Academia,  Trade Unions

Resistance is futile: Sally Hunt vs. the collective

UCU Congress took place last week in Manchester.  One of the most significant moments came when Sally Hunt’s proposals to reform the NEC were voted down.  These reforms had been supported in a survey (not an official poll) of members at all but a handful of union branches. (You can find out more about the results here.) The Times Higher reports:

Moves to elect lay negotiators via a one-member, one-vote system and to ballot the national membership on final pay offers as decided by negotiators were voted down by a majority of UCU delegates on 10 June.

A third proposal, to reduce the size of the union’s national executive committee, was also rejected.

Instead, a motion was carried to set up a commission to examine the size of the UCU’s national executive committee, which will report back to congress in 2013.

The commission will comprise five representatives from higher education and five from further education, who will consult local branches about the proposed changes.

In her speech on 9 June, Ms Hunt told delegates that any attempt to block or delay her reforms would ignore the wishes of rank-and-file members.

Heckled by some delegates, she said she had a clear democratic mandate to make changes thanks to her recent re-election and the 80 per cent of members who had backed her reforms in a recent online poll.

But members of UCU Left argued that the e-survey was “merely a snap opinion poll which tells us little and cannot be regarded as a mandate”.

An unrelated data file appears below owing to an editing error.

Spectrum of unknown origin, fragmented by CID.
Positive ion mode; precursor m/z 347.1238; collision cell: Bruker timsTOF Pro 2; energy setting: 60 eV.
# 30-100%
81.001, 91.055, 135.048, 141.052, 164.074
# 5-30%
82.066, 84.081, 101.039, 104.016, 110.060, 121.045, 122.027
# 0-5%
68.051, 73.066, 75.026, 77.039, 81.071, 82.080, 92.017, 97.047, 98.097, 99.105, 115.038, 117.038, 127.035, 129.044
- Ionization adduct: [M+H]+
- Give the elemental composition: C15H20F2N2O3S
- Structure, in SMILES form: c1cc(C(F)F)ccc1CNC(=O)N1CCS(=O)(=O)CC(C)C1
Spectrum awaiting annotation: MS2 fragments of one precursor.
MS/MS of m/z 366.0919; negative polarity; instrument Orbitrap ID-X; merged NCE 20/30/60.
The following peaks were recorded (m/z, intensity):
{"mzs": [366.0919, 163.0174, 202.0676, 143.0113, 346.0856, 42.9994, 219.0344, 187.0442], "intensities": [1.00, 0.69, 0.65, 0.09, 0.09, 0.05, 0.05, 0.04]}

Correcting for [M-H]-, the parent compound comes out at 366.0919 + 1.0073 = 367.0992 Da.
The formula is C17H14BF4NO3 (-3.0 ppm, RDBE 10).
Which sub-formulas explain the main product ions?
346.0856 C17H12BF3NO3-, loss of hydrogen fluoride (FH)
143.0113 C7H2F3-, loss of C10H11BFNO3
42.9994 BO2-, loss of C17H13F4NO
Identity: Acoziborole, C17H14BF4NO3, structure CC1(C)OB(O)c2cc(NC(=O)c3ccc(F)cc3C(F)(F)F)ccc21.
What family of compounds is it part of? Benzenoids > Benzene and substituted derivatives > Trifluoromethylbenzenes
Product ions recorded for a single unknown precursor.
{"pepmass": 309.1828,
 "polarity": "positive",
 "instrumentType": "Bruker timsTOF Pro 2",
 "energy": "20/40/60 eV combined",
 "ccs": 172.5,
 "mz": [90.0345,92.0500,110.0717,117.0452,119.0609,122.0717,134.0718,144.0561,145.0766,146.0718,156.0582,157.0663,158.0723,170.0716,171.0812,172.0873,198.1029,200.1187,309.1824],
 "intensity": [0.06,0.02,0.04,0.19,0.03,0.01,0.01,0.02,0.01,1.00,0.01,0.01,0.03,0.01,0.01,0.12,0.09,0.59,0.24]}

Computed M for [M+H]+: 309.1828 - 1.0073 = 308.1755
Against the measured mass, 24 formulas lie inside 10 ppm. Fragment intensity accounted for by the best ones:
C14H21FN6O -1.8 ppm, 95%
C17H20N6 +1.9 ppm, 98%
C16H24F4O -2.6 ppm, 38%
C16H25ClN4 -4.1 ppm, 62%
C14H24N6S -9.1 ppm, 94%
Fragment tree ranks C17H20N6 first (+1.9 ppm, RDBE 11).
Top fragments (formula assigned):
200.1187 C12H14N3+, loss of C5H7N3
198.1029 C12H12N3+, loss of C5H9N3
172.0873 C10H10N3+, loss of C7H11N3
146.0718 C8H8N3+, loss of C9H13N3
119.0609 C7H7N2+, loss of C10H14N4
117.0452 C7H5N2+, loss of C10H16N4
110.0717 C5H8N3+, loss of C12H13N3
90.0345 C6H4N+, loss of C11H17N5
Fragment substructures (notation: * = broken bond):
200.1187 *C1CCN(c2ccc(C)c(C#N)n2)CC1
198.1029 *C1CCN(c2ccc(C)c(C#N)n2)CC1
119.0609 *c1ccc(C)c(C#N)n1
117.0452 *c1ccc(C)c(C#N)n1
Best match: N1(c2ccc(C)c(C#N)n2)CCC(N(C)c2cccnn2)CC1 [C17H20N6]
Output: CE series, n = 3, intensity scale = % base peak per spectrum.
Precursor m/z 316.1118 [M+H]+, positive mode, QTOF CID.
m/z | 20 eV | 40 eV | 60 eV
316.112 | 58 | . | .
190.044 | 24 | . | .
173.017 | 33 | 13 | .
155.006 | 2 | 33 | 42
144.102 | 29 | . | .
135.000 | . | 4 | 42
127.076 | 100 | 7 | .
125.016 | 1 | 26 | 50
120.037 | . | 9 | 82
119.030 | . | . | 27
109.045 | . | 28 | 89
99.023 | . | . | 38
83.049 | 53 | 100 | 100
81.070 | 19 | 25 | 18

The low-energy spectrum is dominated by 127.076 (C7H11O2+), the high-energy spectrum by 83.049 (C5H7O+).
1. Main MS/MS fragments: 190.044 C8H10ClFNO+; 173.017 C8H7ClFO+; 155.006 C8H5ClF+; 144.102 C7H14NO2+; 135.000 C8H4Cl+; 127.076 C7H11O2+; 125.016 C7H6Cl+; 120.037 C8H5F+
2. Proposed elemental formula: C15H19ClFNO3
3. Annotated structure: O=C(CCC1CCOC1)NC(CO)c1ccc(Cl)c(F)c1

Here is what the Socialist Worker has to say about these developments.  This is an interesting snippet:

Sean Vernell, a member of the union’s national executive committee, said, “There are two visions of trade unions. One is of a collective that can organise resistance. Another is of something that exists to service individuals.

Although I agree that unions ought to be more than an insurance policy, something to turn to when things go wrong for you personally (though those things are important and useful) a ‘collective’ really ought to represent the views of its members and in my experience the intersection between academics and SWP supporters is pretty small. Also, members recently voted to retain Sally Hunt as head of UCU, rather than her UCU Left rival, Mark Campbell, and voted in other moderate figures to the NEC, suggesting that members are fed up with UCU Left. (I voted for her myself, but not out of any active enthusiasm.)   Now – most members don’t vote in these elections.  Obviously those who vote for UCU Left candidates are likely to be more on the left than those who don’t.  But I suspect those who bothered to vote, but voted against them, are also more on the left than your average academic.

I thought this observation  in the Socialist Worker piece was unintentionally rather amusing – or sinister, depending on your perspective:

“A handful of people voting by email on rules changes is not the way we should do things in a union,” she added. “That’s very individualistic. But we’re not a bunch of individuals – we’re a collective.”

Here’s another comment:

Guy Stoate, also from the union’s executive committee, said that the union’s present structures had delivered several successful strikes. “I’ve never been in a staff room and heard people say, ‘the problem with the UCU is that there are too many NEC members’,” he said.

The first bit makes the union sound like an obstetrics unit. And no, I’ve never heard that said either – but I have heard a few real world voices say that the problem with the NEC is that it contains too many SWP activists.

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